I have a friend who uses a retrofitted refrigerator. But his cells aren't in it very long at all. He gets them into mating nucs or gets them sold in a timely manner.Yeah, if you are raising lots of queens then you need a bigger unit.
What is the price range for this incubator to worth the buy?
if improving the bee genetic for better bees and the over all queen quality then lauri has a few years ahead of me. I am still an ever learning student here. Like her, i found out that i have the talent to make some good queens and share what i had learned too in beekeeping.
So i started experimenting. I am still learning from what good information she can give here. Lauri has a very big heart to share what she has learned over the years as well as many improvement of her set up that she developed over the years of beekeeping. For that i am very grateful to have a model to follow. Still have a lot to learn from her. Thanks, lauri.
You see the whole purpose of hatching queens inside an incubator is to buy you more time. I had lost so many good queens over the season because not being able to get to them in a timely manner. Sometime they would stick together even though they are big and fat queen cells. Separating them will either kill one or the other. At times a very hard decision to make which one to live or die.
At the same time you are controlling which genetic and the queen quality that you like to keep. It is very good for ii or ai too if you want to take that route someday. You will not be begging people of where to buy the next queen from over wintering of a lost queen. I had experienced with chasing for a mated queen in the middle of the early spring to no avail. Nobody would want to spare what they scarcely have just out of winter.
Over here we have the perfect environment to make some very early spring queens from. See pics below! I believe having an incubator will help me in this process to increase the queen number in this successful venture.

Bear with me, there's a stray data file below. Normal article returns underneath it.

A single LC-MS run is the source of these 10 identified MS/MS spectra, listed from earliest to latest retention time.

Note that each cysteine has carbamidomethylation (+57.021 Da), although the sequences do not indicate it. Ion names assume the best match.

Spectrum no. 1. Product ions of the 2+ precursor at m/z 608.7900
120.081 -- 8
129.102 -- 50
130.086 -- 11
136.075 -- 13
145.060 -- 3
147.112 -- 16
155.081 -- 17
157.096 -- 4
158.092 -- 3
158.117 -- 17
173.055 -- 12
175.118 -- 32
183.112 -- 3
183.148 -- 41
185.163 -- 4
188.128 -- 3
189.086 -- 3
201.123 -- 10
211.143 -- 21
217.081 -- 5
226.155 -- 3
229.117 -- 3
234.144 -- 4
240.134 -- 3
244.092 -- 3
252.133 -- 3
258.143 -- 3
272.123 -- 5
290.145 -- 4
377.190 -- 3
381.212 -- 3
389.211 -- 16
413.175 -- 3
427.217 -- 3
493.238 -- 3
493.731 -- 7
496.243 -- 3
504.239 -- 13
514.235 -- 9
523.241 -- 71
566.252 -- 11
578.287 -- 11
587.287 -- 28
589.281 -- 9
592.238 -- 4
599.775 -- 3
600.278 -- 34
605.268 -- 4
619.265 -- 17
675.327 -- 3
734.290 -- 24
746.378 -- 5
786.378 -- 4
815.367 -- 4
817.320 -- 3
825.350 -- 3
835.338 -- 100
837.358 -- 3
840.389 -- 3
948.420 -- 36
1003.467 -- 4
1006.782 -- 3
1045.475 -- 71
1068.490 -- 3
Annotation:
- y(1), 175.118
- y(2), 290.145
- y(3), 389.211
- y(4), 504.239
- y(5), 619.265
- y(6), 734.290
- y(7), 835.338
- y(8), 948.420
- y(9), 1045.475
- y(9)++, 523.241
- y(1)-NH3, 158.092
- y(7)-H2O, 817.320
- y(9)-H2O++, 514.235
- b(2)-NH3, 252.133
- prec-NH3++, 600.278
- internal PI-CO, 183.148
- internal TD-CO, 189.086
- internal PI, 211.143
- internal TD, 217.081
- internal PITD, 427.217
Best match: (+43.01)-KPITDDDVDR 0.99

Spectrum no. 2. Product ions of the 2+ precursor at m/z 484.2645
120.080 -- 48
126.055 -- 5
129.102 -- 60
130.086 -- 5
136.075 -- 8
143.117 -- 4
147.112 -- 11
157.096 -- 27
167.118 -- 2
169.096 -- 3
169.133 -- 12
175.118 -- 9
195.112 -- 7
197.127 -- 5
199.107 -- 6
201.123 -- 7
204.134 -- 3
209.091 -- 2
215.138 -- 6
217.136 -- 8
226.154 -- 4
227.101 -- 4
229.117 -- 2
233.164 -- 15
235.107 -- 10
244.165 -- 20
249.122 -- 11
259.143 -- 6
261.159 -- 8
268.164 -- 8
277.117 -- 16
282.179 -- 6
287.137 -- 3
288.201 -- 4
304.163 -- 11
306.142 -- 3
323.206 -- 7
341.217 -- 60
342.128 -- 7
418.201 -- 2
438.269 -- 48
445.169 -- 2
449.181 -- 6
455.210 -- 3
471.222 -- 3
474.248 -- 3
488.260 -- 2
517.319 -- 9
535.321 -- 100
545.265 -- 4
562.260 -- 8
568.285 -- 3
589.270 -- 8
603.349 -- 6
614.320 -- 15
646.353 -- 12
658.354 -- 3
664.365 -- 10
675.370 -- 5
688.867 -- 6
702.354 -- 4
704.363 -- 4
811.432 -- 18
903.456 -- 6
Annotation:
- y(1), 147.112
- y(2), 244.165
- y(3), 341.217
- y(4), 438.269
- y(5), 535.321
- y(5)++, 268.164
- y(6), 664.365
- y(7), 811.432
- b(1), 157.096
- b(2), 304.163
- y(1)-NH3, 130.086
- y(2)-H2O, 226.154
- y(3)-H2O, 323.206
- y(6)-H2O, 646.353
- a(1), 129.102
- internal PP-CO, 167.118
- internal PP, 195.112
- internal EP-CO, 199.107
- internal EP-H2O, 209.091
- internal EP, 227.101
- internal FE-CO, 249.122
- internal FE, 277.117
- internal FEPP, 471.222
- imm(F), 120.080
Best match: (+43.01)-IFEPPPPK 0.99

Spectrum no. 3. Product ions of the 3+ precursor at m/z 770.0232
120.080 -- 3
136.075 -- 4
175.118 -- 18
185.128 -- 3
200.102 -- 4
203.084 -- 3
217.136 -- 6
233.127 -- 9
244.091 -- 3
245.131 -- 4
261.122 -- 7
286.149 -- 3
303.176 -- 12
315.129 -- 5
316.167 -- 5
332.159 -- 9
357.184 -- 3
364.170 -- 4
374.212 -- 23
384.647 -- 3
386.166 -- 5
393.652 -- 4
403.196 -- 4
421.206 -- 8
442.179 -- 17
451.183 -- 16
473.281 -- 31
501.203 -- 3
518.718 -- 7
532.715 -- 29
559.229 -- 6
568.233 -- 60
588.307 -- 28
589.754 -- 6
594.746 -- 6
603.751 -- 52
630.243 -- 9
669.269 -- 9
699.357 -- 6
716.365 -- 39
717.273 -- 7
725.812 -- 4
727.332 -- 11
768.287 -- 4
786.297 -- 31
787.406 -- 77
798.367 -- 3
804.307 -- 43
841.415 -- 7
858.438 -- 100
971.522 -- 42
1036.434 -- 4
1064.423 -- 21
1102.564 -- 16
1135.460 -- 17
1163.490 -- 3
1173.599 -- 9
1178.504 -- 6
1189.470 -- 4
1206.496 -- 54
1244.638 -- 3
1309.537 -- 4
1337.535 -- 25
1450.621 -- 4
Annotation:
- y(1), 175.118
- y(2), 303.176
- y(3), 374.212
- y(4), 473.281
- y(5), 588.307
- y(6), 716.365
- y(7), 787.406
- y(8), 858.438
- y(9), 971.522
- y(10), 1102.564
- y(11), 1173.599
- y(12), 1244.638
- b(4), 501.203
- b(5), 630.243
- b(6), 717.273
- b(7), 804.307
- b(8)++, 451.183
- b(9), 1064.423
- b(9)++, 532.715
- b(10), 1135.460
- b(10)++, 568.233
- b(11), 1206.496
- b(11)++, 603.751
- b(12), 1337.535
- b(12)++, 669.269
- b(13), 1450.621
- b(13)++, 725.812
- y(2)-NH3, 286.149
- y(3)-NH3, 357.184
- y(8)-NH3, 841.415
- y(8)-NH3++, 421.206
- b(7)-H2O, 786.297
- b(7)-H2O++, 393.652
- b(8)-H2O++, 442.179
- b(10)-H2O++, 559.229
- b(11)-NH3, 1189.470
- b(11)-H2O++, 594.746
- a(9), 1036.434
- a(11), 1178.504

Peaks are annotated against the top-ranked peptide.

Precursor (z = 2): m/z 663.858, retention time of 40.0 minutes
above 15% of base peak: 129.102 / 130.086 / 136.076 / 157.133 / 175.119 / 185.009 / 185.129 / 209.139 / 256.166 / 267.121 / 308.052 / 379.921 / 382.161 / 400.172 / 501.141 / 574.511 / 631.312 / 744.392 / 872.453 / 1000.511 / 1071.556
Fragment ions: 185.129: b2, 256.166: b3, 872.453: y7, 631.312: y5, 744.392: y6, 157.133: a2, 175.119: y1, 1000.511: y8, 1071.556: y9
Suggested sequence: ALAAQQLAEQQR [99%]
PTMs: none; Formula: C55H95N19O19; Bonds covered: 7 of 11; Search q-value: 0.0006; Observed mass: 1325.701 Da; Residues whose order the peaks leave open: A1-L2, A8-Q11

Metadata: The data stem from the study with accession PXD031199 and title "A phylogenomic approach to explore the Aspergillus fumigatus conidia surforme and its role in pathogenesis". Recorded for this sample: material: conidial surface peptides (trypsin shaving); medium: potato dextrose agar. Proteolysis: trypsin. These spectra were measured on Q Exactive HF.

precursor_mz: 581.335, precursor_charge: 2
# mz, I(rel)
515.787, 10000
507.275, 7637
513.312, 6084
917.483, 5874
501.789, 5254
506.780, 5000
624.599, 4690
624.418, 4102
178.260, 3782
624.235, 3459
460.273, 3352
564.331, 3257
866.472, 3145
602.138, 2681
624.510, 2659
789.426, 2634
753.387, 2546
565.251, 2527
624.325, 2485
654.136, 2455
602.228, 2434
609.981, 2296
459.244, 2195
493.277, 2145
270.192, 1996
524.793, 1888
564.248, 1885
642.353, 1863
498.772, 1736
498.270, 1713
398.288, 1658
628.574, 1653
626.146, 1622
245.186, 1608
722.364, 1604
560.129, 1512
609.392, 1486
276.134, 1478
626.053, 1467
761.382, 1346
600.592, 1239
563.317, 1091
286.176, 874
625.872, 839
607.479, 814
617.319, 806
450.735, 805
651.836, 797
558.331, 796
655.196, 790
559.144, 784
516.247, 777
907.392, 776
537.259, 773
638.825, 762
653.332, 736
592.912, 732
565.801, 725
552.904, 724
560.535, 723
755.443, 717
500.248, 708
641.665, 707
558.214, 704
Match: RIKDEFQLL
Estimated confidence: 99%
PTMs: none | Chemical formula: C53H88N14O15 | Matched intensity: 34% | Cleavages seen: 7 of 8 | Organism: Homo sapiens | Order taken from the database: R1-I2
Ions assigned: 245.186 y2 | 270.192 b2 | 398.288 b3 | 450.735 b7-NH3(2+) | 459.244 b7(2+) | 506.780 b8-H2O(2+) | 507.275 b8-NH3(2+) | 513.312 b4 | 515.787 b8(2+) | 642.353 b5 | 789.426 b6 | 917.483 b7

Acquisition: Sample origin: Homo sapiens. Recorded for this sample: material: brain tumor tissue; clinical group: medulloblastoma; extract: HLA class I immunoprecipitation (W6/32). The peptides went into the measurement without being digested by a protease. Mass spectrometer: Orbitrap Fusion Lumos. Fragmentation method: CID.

If you see her set up, lauri has the roller cage to separate her newly emerged queens. This will be the set up that i am using but use window screen #8 hardware wire sheet instead of plastic roller cages. I like to make my queen rearing process as much fun as possible with innovation in mind. I.e.#1 of many, to make multi-cell cages to hold multiple queen cells. At the same time able to spare a few good quality queens to the needy, like me.
I want to take the frustration out of beekeeping as much as possible to the many newbees out there. I had many frustration when i got started in the beginning killing more bees than raising them successfully. But thanks to beesource i had learned a lot from the many contributor over the years.
There are many improvement that you can do in beekeeping with an incubator. At the same time there are many questions i have that i might find in the queen rearing process. Mainly it is to hold and to control the timing of the beekeeping process. Don't you agree?
One could probably rotate the box to get less temperature difference between upper and lower compartments. Try horizontal instead vertical.... but as lauri pointed out, there may be a temp difference between The top and bottom shelves. ...
One reason is to sell virgin queens. a real pain to catch every one out of a nuc.Just curious. Queen hatching? Why are you hatching queens in your incubator? How do you keep emerged queens separated?
There are many types of them. Some of them a capable to read the humidity of the environment as well.sjj - Do you mind posting the name and model number of those usb temp data loggers? I would like to read up on them some.